Library events Bedminster Library n Storytime, Monday, 10.30am (term time) n Baby Bounce & Rhyme, Wednesday, 10.30am-11am and 11.15am-11.45am and Friday, 10.30-11am. Term time only. n IT support, Wednesday, 3.30pm-5pm. Booking essential. n Natterbooks, third Saturday of the month, 10.30-11.30am. A reading group for children. Please speak to the library before attending. Marksbury Road Library n Knit and Natter, Tuesday, 3pm n Storytime, Tuesday, 10.30am n Baby Bounce and Ryme, Thursday, 10.30am (term time) n Reading group, third Thursday of the month, 2.30pm. Please speak to the library before attending. n Chess Club for adults and children, Saturday, 12.301.30pm.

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January 2020




My priorities for Bristol South Firstly, I’d like to thank you for re-electing me as your Member of Parliament. Since I first became MP for Bristol South in 2015, I’ve tried to work hard to address the issues that matter to you. I am, of course, disappointed that the Tories remain in government. But the election campaign provided a good opportunity to talk directly with people and confirmed the focus I have here in Bristol South – on education and job opportunities, health services and transport. None of these challenges are going away. And neither is climate change.

Parliament declared a climate emergency last year (2019), which followed Bristol’s climate emergency declaration in 2018. Climate change is not a standalone issue, but runs through all areas of life. The Labour Party recognises this and outlined a range of measures in the manifesto designed not only to tackle climate change, but to transform the way we live - covering housing, jobs and education as well as the environment. While we’re not in government to deliver these, we can and should take some of these elements forward locally. My focus on apprenticeships continues this year with another Jobs and Apprenticeships Fair at City of Bristol College’s South Bristol Skills Academy in Hengrove on 27 February 2020. We’re particularly interested in exploring apprenticeships in greener industries such as renewable energy and hope to have some local employers who offer opportunities in this area. Work starts soon on the new Advanced Construction Skills Centre in Hengrove and there’s an opportunity to weave an environmental focus into this new training hub. Local schoolchildren have been campaigning

27 Labour MP for Bristol South

for free bus travel for young people. Children in London have this thanks to a Labour move, Bristol children currently do not. The Tory Metro Mayor Tim Bowles has powers which can pave the way for this and while Manchester’s Labour Metro Mayor Andy Burnham has set the ball rolling to use these powers, our Metro Mayor has not. I will continue to push for this – along with the promised Hengrove to Long Ashton leg of the Metrobus, which disappeared off the route map until I pressed for it to be reinstated. We now need to see the buses on the road. Public transport has a key role to play in reducing carbon emissions and improving air quality, and I’m pleased to see Bristol City Council moving forward with plans to improve air quality in the city. I know that some of you are concerned around the implementation of this and I’d be interested to hear your thoughts - you can reach me using the contact details below. Twitter: @karinsmyth Facebook: KarinSmythMP Website:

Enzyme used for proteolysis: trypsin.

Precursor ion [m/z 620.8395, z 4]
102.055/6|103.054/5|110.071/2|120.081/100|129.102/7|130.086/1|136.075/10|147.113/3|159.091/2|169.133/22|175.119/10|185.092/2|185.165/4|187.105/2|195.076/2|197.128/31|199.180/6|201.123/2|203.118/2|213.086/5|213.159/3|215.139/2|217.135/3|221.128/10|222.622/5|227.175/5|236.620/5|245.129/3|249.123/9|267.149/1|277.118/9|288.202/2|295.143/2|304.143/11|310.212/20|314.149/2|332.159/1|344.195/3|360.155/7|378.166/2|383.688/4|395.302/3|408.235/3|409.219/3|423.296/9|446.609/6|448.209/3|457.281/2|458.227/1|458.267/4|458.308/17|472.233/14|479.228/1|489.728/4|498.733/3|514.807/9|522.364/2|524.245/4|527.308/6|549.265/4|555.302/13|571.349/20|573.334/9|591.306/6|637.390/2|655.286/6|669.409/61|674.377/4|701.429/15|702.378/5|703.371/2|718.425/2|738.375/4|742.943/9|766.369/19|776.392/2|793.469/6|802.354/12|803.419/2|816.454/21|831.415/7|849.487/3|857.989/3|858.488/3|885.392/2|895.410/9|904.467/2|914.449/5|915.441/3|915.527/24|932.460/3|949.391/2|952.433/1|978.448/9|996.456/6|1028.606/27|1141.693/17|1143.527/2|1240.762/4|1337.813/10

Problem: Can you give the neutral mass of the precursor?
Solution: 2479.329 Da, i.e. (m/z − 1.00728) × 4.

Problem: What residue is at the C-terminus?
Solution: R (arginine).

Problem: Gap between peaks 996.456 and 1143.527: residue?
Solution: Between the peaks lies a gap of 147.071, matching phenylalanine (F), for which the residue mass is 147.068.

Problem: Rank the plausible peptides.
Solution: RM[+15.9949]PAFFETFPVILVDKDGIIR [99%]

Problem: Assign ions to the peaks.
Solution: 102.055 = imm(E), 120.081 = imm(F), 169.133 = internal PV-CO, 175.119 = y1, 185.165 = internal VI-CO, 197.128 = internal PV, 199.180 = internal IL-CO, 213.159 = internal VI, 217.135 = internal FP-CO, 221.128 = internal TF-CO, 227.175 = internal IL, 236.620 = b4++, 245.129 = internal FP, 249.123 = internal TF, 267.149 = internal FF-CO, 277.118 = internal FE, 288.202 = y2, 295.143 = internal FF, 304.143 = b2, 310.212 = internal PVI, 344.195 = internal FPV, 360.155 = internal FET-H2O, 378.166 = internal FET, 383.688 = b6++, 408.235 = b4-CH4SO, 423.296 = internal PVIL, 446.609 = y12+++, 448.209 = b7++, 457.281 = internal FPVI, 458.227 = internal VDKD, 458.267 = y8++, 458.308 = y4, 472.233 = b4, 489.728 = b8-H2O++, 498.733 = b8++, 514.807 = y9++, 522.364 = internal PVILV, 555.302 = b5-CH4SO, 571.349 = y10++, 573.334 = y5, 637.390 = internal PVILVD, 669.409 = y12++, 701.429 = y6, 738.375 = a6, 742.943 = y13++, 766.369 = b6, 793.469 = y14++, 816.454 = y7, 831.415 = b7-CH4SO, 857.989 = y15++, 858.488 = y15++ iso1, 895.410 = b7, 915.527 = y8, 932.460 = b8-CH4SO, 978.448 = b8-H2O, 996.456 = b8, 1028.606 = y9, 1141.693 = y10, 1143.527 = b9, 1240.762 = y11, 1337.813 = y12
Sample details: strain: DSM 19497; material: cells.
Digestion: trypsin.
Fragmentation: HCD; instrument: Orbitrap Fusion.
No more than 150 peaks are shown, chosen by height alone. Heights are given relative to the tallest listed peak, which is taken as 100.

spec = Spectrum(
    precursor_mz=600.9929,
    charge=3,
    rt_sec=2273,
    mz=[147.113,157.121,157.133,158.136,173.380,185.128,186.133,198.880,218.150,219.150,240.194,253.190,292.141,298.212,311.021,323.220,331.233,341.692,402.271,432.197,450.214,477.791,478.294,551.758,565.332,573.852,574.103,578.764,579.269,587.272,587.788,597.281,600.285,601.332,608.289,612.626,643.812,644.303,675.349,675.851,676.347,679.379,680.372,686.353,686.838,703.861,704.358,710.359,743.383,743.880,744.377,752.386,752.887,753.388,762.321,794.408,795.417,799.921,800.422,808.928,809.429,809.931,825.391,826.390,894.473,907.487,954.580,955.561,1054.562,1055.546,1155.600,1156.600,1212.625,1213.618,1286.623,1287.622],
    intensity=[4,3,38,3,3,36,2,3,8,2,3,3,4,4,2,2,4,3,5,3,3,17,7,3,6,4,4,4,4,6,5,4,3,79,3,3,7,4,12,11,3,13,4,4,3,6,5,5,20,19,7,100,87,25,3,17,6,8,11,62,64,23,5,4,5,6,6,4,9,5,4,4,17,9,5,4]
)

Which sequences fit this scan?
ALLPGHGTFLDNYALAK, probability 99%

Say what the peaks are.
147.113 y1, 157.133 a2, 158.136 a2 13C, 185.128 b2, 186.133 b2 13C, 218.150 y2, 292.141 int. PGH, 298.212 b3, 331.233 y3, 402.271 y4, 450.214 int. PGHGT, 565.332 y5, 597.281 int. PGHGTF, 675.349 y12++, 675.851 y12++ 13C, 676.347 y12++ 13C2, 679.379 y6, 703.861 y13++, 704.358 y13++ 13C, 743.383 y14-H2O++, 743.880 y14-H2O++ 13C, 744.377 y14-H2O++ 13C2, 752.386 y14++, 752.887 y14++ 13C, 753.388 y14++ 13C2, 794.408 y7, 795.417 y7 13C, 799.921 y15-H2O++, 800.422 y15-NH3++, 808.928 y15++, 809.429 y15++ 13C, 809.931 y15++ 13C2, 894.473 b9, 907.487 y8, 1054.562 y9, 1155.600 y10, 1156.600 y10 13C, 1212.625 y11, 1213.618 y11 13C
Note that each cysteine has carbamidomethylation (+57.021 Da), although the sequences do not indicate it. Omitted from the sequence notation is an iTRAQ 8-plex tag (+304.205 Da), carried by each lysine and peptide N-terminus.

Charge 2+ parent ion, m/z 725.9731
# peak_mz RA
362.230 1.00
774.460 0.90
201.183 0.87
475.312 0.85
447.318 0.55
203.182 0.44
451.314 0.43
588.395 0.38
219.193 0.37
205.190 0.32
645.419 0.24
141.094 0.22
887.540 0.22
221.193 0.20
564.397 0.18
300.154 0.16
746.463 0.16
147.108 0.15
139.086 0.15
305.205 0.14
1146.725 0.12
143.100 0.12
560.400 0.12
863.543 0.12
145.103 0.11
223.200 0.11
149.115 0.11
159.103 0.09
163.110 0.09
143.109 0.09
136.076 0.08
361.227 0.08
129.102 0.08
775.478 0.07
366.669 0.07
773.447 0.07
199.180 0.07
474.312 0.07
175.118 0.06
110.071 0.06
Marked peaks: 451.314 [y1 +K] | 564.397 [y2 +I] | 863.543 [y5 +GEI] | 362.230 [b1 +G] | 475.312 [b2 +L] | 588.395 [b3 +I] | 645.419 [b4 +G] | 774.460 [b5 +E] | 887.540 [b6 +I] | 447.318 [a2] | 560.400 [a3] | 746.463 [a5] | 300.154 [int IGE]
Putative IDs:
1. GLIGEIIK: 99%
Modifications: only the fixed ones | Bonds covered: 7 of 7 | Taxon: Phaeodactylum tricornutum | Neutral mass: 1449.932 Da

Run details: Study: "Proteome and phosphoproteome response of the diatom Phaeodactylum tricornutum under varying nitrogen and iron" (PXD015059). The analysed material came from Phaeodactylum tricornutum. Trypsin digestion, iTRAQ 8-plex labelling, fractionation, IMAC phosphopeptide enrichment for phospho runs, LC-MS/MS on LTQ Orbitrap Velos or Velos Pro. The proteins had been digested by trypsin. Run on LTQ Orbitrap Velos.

n NEWS Volunteers praised for £13k cash boost to Guide Dogs charity An outstanding £13,000 has been raised by a group of south Bristol volunteers for the charity Guide Dogs. The fundraisers raised the sum - which will fund a working partnership between Oboe the dog (pictured, right) and a person with sight loss - by organising supermarket collections and events. Volunteer group coordinator David Nash said: “We started in

2012 with a few volunteers and since then have raised well over £150k for Guide Dogs. There are currently 13 members of the south Bristol group. “So far this year we have held in excess of 50 events, including a well-supported Tenpin fundraiser which was great fun! Next year we hope for continued growth to help us to increase our support for this amazing charity.” Community fundraising


development officer at Guide Dogs, Tracey Wellingham said: “We are so proud of our volunteers and would like to thank them for everything they do. We also wish to recognise the fantastic support that the group receives from individuals and businesses within the local community.” To find out about volunteering for Guide Dogs, visit www.

with Gwenna Ewing of White Space Mural Design

Inspirational, bespoke, hand-painted murals Christmas is in full swing and our homes are all decked out in sparkle and shine. But let’s face it, before we know it, the festivities will be over. The tree will be reduced to a pile of pine needles, the dusty baubles will be back in the loft and the house will feel under dressed and frankly a little bit dull. This is the time we find ourselves flicking through interior magazines and trawling Pinterest for inspiration to reinvent our homes. The new year often brings the desire for a fresh look and the market place is full of designs created for the masses but what if nothing quite fits your brief? Why compromise? How about a new idea? How about your idea? A hand-painted, bespoke mural could fill that